* The outdoor play space includes anywhere you regularly take children for outdoor playtime. This can include parks or playgrounds off-site if no play space is available right outside your home. * Structures that provide shade include umbrellas, gazebos, arbors, and covered porches.
* Each play area offers different play opportunities. An area might include a swing set, sandbox, climbing structure, pathway, garden, house or tent, small inflatable pool, easel, or outdoor musical instruments like pots and pans for drumming. A play area does not need to be permanent; it can be created by bringing equipment outside.
* A garden can be planted in the ground or in containers like window boxes or pots. A garden can include vines growing on fences or arbors, or fruit trees planted in the outdoor play space.
See list and mark response above.
  • Jumping toys: jump ropes, jumping balls
  • Push-pull toys: wagons, wheelbarrows, big dump trucks
  • Ride-on toys: tricycles, scooters
  • Twirling toys: ribbons, scarves, batons, hula hoops, parachute
  • Throwing, catching, and striking toys: balls, bean bags, noodles, rackets
  • Crawling or tumbling equipment: mats, portable tunnels
  • Other “loose parts”: sticks, shovels, pales
* Portable play equipment includes any toys that children can carry, throw, push, pull, or kick, as well as “loose parts” that help children explore and learn about the natural world. This equipment can be homemade or store bought. Portable play equipment does not include equipment fixed into the ground like swing sets and jungle gyms, but does include fabric tunnels, mats, and other larger items that can easily be moved around by adults.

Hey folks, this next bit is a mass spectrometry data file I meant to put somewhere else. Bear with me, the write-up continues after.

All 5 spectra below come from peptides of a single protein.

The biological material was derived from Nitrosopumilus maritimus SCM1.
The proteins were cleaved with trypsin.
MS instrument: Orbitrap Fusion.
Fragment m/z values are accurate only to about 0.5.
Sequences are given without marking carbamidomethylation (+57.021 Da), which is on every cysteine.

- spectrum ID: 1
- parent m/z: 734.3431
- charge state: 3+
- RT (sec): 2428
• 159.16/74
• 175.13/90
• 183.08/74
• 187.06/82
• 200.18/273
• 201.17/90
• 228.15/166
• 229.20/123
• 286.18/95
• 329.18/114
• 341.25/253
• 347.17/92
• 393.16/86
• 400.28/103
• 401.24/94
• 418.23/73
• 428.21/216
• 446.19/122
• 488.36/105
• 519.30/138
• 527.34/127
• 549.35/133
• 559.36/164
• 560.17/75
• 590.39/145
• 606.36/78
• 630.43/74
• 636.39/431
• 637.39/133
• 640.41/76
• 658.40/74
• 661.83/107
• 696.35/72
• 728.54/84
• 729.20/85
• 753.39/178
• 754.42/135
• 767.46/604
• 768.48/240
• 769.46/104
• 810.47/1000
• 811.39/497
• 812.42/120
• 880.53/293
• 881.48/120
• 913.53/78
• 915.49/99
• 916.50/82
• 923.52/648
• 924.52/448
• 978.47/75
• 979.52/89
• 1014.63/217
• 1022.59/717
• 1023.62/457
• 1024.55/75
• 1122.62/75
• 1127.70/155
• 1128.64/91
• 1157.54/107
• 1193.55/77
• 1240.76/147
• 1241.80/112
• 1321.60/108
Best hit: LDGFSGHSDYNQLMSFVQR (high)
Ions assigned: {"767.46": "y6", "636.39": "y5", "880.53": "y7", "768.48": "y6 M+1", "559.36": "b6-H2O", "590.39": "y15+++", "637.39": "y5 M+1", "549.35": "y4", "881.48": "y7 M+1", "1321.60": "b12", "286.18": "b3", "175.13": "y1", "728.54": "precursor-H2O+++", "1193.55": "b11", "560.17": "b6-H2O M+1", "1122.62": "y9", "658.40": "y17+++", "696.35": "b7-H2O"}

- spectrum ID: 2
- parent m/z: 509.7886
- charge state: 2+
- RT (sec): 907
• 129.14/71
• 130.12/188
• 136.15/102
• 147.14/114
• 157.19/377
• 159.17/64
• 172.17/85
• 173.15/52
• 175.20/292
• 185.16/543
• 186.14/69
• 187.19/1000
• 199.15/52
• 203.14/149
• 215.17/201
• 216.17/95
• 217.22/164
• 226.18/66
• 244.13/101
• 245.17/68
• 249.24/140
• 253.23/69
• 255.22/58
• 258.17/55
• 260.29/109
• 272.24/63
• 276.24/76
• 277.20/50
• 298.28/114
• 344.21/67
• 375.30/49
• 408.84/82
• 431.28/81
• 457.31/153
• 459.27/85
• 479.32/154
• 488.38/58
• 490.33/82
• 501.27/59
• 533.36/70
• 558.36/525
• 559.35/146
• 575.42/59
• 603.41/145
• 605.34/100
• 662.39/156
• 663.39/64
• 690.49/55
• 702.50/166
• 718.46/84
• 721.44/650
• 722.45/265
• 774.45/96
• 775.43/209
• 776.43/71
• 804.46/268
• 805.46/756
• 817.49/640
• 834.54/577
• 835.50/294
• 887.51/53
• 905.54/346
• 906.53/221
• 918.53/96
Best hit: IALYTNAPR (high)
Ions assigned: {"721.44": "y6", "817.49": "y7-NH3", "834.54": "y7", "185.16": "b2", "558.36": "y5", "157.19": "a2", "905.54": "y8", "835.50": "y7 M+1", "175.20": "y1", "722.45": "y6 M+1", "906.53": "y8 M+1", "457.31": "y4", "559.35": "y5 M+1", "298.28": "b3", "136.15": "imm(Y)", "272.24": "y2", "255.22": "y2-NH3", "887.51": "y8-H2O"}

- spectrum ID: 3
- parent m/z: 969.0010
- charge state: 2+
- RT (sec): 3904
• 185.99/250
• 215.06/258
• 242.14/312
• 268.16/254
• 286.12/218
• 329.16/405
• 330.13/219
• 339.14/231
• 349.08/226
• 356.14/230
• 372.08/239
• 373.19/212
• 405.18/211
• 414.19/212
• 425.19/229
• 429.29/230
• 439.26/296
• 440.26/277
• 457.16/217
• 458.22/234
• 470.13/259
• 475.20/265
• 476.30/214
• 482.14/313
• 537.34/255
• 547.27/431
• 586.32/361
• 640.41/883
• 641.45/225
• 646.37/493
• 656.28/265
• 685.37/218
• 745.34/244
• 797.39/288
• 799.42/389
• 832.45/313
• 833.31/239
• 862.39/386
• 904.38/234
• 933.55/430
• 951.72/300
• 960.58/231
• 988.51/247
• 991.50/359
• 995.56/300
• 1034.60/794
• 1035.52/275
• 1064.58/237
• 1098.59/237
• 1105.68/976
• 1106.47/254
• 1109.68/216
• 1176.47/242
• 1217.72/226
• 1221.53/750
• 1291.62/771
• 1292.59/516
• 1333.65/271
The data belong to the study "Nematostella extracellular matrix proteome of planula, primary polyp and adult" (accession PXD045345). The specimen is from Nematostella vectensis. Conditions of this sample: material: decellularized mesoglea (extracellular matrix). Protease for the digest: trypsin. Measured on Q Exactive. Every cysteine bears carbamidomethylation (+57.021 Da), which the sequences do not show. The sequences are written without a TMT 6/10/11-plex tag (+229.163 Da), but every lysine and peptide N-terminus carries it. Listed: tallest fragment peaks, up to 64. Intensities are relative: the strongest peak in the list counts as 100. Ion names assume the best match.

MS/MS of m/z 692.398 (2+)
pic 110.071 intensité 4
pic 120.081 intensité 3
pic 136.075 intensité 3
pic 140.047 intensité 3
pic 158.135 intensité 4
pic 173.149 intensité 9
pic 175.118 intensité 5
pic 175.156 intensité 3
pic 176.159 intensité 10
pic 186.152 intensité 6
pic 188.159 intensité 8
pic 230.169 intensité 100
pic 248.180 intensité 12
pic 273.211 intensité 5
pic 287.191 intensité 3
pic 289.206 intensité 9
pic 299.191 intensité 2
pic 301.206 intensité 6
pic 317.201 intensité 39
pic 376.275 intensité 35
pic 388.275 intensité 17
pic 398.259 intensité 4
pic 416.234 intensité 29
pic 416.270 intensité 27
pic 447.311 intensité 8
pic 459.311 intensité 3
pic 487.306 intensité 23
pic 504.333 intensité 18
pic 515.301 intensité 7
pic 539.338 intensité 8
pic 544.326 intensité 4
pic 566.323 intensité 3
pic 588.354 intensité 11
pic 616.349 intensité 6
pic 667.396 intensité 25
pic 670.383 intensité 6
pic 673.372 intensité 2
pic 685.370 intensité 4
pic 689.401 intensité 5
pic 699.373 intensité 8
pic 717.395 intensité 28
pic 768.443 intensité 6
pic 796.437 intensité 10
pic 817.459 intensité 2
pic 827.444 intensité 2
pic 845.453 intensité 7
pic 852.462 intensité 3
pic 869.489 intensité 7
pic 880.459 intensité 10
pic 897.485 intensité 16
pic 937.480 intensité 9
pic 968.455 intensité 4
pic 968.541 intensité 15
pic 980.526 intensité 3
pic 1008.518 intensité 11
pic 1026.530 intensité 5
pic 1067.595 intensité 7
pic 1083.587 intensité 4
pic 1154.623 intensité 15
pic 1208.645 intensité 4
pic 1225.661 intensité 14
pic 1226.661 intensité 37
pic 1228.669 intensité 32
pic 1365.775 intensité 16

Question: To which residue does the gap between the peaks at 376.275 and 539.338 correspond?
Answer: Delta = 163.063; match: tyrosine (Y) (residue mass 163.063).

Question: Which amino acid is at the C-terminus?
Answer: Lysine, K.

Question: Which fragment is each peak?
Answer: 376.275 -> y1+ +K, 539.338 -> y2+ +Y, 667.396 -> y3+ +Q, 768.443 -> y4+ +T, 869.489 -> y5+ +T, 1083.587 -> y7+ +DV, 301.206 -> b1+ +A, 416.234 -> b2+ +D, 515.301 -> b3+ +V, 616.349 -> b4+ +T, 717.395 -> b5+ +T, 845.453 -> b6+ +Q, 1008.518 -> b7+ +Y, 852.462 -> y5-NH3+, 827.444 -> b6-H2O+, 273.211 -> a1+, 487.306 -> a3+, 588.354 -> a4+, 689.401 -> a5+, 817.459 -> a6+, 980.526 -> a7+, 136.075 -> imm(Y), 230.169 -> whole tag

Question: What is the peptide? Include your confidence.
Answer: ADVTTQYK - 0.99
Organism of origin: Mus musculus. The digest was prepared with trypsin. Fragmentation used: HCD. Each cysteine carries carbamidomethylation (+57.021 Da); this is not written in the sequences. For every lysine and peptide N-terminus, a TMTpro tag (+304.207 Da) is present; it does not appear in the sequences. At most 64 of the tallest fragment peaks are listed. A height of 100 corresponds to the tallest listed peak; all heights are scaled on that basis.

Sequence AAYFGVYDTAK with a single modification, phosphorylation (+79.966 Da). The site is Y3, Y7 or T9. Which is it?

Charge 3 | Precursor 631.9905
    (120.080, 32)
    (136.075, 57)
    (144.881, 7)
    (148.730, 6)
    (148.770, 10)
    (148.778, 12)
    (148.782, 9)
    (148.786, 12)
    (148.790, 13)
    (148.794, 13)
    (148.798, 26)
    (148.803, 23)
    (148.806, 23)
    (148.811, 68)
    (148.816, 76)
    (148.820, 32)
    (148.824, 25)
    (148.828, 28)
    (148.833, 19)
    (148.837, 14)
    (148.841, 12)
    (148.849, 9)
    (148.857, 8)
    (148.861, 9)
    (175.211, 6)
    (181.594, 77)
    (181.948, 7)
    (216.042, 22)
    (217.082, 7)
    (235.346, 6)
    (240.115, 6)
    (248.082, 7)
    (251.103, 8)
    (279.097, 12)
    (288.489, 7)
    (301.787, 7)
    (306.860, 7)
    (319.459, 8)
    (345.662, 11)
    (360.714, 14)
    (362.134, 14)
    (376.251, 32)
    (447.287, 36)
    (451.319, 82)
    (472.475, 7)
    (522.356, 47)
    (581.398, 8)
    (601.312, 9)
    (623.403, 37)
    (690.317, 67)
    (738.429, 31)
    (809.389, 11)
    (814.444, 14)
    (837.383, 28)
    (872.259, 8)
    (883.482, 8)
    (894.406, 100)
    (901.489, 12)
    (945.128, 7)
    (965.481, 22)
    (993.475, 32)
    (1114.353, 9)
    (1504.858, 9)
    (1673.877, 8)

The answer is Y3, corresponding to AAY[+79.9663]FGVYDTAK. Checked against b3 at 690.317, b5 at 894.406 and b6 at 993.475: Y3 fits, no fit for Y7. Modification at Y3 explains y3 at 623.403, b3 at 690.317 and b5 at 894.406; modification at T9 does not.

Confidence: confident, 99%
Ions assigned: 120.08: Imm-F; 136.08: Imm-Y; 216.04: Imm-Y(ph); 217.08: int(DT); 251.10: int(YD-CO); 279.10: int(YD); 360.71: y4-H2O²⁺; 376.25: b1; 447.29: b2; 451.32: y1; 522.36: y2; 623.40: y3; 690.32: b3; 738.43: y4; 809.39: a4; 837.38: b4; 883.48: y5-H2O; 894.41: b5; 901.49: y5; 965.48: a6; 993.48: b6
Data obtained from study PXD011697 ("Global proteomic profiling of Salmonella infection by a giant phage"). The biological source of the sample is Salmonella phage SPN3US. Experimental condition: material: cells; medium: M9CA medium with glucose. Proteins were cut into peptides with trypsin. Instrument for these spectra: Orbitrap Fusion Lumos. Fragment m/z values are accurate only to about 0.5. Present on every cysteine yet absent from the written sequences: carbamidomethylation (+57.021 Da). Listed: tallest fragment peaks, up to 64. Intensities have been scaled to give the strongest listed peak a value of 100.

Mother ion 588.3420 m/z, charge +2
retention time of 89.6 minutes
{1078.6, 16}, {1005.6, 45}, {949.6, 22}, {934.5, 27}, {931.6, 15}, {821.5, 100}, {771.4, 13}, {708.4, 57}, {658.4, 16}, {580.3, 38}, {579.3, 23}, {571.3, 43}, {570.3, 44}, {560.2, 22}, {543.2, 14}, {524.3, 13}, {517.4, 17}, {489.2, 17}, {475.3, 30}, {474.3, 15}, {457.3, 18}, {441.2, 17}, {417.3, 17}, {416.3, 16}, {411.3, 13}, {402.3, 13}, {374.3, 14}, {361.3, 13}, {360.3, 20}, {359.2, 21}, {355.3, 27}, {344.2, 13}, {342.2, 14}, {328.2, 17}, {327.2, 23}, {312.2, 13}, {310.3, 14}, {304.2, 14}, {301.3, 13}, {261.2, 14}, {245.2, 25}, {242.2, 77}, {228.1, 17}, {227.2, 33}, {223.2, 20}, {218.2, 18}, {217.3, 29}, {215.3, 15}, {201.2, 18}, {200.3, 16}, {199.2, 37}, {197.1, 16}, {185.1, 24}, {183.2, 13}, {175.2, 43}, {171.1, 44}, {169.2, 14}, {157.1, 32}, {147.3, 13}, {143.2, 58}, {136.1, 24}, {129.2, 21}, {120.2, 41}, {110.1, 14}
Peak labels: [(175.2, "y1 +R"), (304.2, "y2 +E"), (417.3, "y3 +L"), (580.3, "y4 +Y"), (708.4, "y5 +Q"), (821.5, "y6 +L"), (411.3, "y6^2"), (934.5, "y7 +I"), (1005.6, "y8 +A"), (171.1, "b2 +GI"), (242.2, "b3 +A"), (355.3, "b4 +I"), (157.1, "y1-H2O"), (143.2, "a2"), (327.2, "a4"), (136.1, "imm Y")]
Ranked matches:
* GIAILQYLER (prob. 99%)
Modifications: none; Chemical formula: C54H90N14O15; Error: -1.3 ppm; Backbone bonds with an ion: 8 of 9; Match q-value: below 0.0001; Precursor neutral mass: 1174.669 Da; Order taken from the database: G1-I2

Education & Professional Development

* Professional development can include taking in-person or online training for contact hours or continuing education credits. It can also include reading brochures, books, or online articles from trusted organizations.
See list and mark response above.
  • Recommended amounts of outdoor playtime for young children
  • Using the outdoor play space to encourage children’s physically active play
  • Talking with families about outdoor play and learning
* Information can be offered through brochures, tip sheets, or your program’s newsletters, website, or bulletin board. Information can be offered informally or during meetings or educational sessions with families.
See list and mark response above.
  • Recommended amounts of outdoor playtime for young children
  • Using the outdoors to encourage children’s physically active play
  • My program’s policies on outdoor play and learning

Policy

See list and mark response above.
  • Amount of outdoor playtime provided each day
  • Ensuring adequate total playtime on inclement weather† days
  • Shoes and clothes that allow children to play outdoors in all seasons
  • Safe sun exposure for children
  • Not taking away outdoor playtime in order to manage challenging behaviors
  • My participation in professional development on outdoor play and learning
  • Education for families on outdoor play and learning
A written policy can include any written guidelines about your program’s operations or expectations for assistants, children, and families. Policies can be included in parent handbooks and other documents. Inclement weather includes very high and very low temperatures, hazardous air quality, storms, and any other factors that make the outdoors unsafe for children.